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HMRC internal manual

Business Income Manual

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HM Revenue & Customs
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Wholly and exclusively: duality of, or non-trade, purpose: remuneration, etc: premium to secure directors’ pension

S34 Income Tax (Trading and Other Income) Act 2005, S54 Corporation Tax Act 2009

Money laid out by directors for their own benefit not for the purposes of the company’s trade

The expenditure incurred by a company in remunerating its employees and directors (including the costs of ‘benefits in kind’) is normally allowable. This is because the expenditure is usually incurred wholly and exclusively for the purposes of the trade and is not capital. But this might not be the case in all situations and so you may need to consider the payer’s purpose.

In the case of Samuel Dracup & Sons Ltd v Dakin [1957] 37 TC 377, the company had introduced a pension scheme for employees in 1950, and later extended it to a director who held only one share in the company. Following his premature death in 1954, the company made pension arrangements by means of endowment assurance policies for its two remaining directors, who had been controlling directors until 1953, when in anticipation of Estate Duty (the precurser to Inheritance Tax) they transferred part of their holdings to or on trusts for members of their families.

The company claimed that £817 in respect of the premiums on these policies should be deducted in computing its trading profits as money wholly and exclusively expended for the purposes of its business. The General Commissioners found that the premiums were not a proper business expense and dismissed the appeal.

The High Court found that the Commissioners were amply entitled to come to their conclusion. The expenditure was not deductible. Harman J supported the view that the directors had laid out the money to benefit themselves. There was no finding of fact that the money was expended for the purposes of the company’s trade. So the expenditure did not satisfy what is now S54 Corporation Tax Act 2009.

The part of Harman J’s judgment on which the above guidance is based is set out below:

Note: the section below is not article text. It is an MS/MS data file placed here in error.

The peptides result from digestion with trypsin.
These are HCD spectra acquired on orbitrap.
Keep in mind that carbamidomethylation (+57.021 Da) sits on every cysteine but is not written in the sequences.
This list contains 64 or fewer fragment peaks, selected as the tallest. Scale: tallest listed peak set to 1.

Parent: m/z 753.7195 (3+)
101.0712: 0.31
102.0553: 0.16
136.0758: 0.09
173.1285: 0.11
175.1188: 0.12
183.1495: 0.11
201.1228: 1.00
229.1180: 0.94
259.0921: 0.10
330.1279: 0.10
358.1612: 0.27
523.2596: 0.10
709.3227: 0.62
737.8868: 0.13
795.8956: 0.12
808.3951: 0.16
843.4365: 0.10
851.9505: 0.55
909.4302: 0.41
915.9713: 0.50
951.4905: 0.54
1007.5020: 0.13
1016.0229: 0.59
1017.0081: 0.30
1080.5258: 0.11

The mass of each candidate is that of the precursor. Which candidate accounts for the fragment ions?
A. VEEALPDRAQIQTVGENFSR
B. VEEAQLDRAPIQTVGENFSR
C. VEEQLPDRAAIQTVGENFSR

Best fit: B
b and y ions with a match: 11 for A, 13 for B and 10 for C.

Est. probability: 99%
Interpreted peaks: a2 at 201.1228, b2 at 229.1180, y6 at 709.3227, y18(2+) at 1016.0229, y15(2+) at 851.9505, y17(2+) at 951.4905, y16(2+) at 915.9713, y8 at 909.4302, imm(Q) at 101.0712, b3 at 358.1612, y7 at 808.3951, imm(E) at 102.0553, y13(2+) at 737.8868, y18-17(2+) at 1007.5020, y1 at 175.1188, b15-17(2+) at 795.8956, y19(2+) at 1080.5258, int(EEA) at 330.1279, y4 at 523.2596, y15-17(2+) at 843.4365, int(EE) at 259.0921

`…I am asked to say that on the facts as set out in the Case, and I agree with Mr Borneman [counsel for the company] that I must limit myself to those and to the proper inferences drawn from them; and, says he: Well, look at what the Commissioners accepted about these premiums. The first thing was that the Company was advised by its insurance broker that the pension scheme - that is a pension scheme they had for employees and for a working director having no interest in the Company - should be extended to include the two permanent directors. The reason that he gave for that advice was that the Company might at a future date, when those directors were ageing, be freed from the burden of paying them either remuneration or pensions out of its own resources. The Commissioners accepted that that advice was given. Whether or not it is good advice I am given no clue. They also accepted this evidence, that one of the permanent directors for whose benefit the policies were taken out said this:

“…that the premature death of Mr Dodd brought home to the Company…”

-Whom did he mean by “the Company” there? He means its directors; that is to say, himself and his cousin -

“…the desirability of making present provision for the families of the directors…”

-that is, their own families -

“…in the event of the death of either of them and the advantages to the Company of making that provision through an approved superannuation Scheme”.

If you could make the provision and set it off against the profits of the Company, of course it was an advantage. Then it goes on:

“…that the pension scheme generally was an inducement to employees to remain in the employ of the Company, and that it was also in the interest of the Company to retain the services of the directors”

-that is to say, the witness and his cousin. In other words, he gave himself and his cousin a pat on the back and said what good directors they were.

The Commissioners appear to have agreed that they probably were very good directors. But there is no suggestion anywhere in the Case Stated, or in the evidence which was given to the Commissioners, that the reason for taking, out these policies, was because otherwise the directors would resign and leave the business of the Company in the lurch. There is not any suggestion that either of them threatened to leave. The only suggestion is that it occurred to them that if they could have the insurance policies on their own behalf which did not cost them anything, it would be very nice for them; I dare say it would; money paid out by the Company which they controlled. Under those circumstances it passes my comprehension that business men who have to review those activities are not entitled to say this is not a proper business expense; in other words. You were laying out this money for your own advantage and not for that of the Company, or, at any rate, your own advantage came into it. If the Commissioners took that view, it seems that they were amply entitled to do so and, even if I did not agree with it, which I do, I should be quite powerless to review it here. In consequence, I shall dismiss this appeal.’